Here’s what the results looked like 10 days later…

  • Group 1 (the “just say no” group) had 3 out of 10 members who persisted with their goals for the entire 10 days.
  • Group 2 (the “can’t” group) had 1 out of 10 members who persisted with her goal for the entire 10 days.
  • Group 3 (the “don’t” group) had an incredible 8 out of 10 members who persisted with their goals for the entire 10 days.

The words that you use not only help you to make better choices on an individual basis, but also make it easier to stay on track with your long-term goals.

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Why “I Don’t” Works Better Than “I Can’t”

Your words help to frame your sense of empowerment and control. Furthermore, the words that you use create a feedback loop in your brain that impacts your future behaviors.

For example, every time you tell yourself “I can’t”, you’re creating a feedback loop that is a reminder of your limitations. This terminology indicates that you’re forcing yourself to do something you don’t want to do.

In comparison, when you tell yourself “I don’t”, you’re creating a feedback loop that reminds you of your control and power over the situation. It’s a phrase that can propel you towards breaking your bad habits and following your good ones.

Heidi Grant Halvorson is the director of the Motivation Science Center at Columbia University. Here’s how she explains the difference between saying “I don’t” compared to “I can’t”:

“I don’t” is experienced as a choice, so it feels empowering. It’s an affirmation of your determination and willpower. “I can’t” isn’t a choice. It’s a restriction, it’s being imposed upon you. So thinking “I can’t” undermines your sense of power and personal agency.

In other words, the phrase “I don’t” is a psychologically empowering way to say no, while the phrase “I can’t” is a psychologically draining way to say no.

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How You Can Apply This To Your Life

One can have no smaller or greater mastery than mastery of oneself.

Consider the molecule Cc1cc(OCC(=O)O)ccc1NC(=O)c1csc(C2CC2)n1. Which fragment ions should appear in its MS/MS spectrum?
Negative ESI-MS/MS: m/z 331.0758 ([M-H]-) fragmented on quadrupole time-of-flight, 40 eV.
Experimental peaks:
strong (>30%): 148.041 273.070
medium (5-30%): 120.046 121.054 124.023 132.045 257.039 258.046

—Leonardo Da Vinci

There are situations everyday when you need to say no to something. For example, learning to say no the waiter who offers you a dessert menu, to the urge to skip a workout and stay home, or to the distracting call of texts, tweets, and updates when you should be focusing on something important. Individually, our responses to these little choices seem insignificant, which is why we don’t make a big deal about telling ourselves that we “can’t” do something. But imagine the cumulative effect of choosing more empowering words on a consistent basis.

“I can’t” and “I don’t” are words that seem similar and we often interchange them for one another, but psychologically they can provide very different feedback and, ultimately, result in very different actions. They aren’t just words and phrases. They are affirmations of what you believe, reasons for why you do what you do, and reminders of where you want to go. The ability to overcome temptation and effectively say no is critical not only to your physical health, but also to maintaining a sense of well–being and control in your mental health.

To put it simply: you can either be the victim of your words or the architect of them. Which one would you prefer?

Get the original article on How to Say No at JamesClear.com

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Last Updated on September 17, 2018

10 Reasons Why You Should Get Naked More Often

10 Reasons Why You Should Get Naked More Often

Getting naked is often thought of as an act that should only be reserved for intimacy—and even then some get squirmy! Many people are more comfortable believing that the more clothes you are wearing the better. However, getting naked more often can have great benefits for you. Here are 10 great reasons to get naked more often:

1. It burns more fat.

Your body’s main supply of brown adipose tissue (BAT), or good fat cells, are located around your shoulder blades and neck. When your body is exposed to the elements and is cooler, the BAT proliferates and essentially kills the white adipose tissue, aka bad fat cells. So, not wearing any clothes helps promote this and makes you healthier.